Legal Aid Bill Speech

I begin by declaring an interest as somebody who used to work for Citizens Advice Cymru before being elected to this place, and who currently serves as the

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secretary of the Citizens Advice all-party parliamentary group. I shall speak to new clause 43 and amendment 162 in my name. They are probing amendments so I shall be brief, but colleagues in the other place might want to pursue the matter in greater detail, especially as the amendments carry the support of the official Opposition, for which I am extremely grateful.

The amendments are supported by advice organisations concerned that a strict interpretation of legislation may leave holes in the legal aid safety net. From a pragmatic and practical perspective, the intention of the amendments is to allow funding for the provision of advice from third-sector independent and impartial advice organisations to assist with understanding a case, without the requirement to provide formal and costly legal representation. That will help the Government achieve some of the savings aims in the Bill. In technical terms, the amendment would give the Lord Chancellor discretion to permit transfers from the legal aid budget to other funding streams for the provision of advice on issues to which schedule 1 does not apply.

If schedule 1 is to be the future shape of civil legal aid, the scheme needs to work alongside advice services which deal with other legal issues, such as debt problems, issues of benefit entitlement and appeals under social security law, employment rights and immigration decisions. On a practical level, it is a waste of resources if legal aid clients cannot receive holistic advice. I know that that is something on which Citizens Advice prides itself. There will also be many cases at the margins of the situations covered in schedule 1, and the Legal Services Commission’s response to the Green Paper highlighted the problem of what it calls boundary issues, warning that

“the administration costs of considering such cases could erode revenue savings that the Ministry of Justice has committed itself to.”

That addresses some of the points that Opposition Members have raised throughout the debate on the Bill and draws attention to the unintended financial consequences of what the Government are trying to pursue. I will close as I want to allow colleagues to speak about other parts of the Bill, but it would be helpful if, in response, the Government could explain how the concerns of civil society bodies about access to advice as a result of the prescriptive nature of schedule 1 will be addressed.

Simon Hughes (Bermondsey and Old Southwark) (LD): I am conscious that we have had two hours of debate already and I am keen, as are other Members, to get through all four groups of amendments if humanly possible, so I will make only a few comments. It is appropriate that contributions from both sides of the House, including from the hon. Member for Carmarthen East and Dinefwr (Jonathan Edwards), have made the case for the Government to proceed sensitively on this delicate issue.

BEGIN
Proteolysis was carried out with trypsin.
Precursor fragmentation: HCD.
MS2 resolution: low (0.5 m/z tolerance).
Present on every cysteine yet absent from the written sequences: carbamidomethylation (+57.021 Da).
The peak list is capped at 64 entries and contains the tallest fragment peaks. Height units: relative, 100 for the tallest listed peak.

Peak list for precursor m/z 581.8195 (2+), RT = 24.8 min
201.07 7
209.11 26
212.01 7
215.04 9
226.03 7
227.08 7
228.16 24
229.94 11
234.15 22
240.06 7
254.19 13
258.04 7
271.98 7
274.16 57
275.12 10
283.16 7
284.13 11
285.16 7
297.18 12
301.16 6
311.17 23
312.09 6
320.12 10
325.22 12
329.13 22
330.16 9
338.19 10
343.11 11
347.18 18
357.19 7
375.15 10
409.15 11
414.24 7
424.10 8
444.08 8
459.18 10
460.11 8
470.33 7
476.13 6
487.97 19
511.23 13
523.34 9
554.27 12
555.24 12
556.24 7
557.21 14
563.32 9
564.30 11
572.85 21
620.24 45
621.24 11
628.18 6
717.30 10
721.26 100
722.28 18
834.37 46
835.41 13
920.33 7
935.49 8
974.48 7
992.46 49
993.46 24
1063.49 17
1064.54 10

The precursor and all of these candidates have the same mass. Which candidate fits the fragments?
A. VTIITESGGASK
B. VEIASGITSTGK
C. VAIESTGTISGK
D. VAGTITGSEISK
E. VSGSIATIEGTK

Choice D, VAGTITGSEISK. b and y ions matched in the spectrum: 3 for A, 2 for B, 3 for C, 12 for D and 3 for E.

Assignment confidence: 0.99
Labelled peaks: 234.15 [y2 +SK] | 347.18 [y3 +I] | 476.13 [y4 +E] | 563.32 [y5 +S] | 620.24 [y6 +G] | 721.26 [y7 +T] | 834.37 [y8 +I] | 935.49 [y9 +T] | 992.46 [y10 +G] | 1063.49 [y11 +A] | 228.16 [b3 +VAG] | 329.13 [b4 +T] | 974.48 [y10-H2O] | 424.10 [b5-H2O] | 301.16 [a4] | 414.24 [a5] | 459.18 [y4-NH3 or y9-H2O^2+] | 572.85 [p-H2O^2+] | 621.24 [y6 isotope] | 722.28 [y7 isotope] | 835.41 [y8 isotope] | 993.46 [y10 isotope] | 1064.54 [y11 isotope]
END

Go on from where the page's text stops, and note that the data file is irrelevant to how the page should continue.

My position is very clear: I signed up to the coalition agreement without reservation because it was the only realistic game in town. It was important to accept that one of the things that would drive Government policy was the need to reduce the deficit. That is right and necessary, so it is right that every Department should carry its share of that responsibility. As my hon. Friend the Member for Bradford East (Mr Ward) made clear, the coalition agreement stated that there would be a review of the legal aid system to make it work more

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efficiently. If the Government are also to achieve their other objective, which is to ensure that the vulnerable are protected in a time of economy austerity and reduced spending, we must ensure that this part of public spending protects and assists them as much as possible. That is where the sensitivity arises.

Like other Members who have spoken, I am lawyer, but I am not here to defend the lawyers. We need good lawyers, such as the hon. Member for Walsall South (Valerie Vaz) and many others, who come to law not to be paid six-figure salaries in large commercial firms, but to be paid £25,000 or £35,000 a year, often working 40, 50, 60 or 70 hour a weeks, in citizens advice bureaux. There is a very worthwhile legal advice centre in my constituency, the Cambridge House law centre in Southwark, and many other such places. We are here to ensure that the issues they raise are on the agenda.

We are also here because in constituencies with high levels of unemployment and deprivation, such as mine, and in every other constituency, there are huge numbers of people who from time to time need legal support in the most difficult circumstances. We must ensure that the welfare net is protected. We have a very generous system, which cannot go on in the short term, but we must make the right decisions. All the attempts in the new clauses that concern me try to persuade the Government of that fact. I have five areas of concern and will flag up one relating specifically to the amendment that has not been spoken to already, but which I hope the Government will be able to respond to positively.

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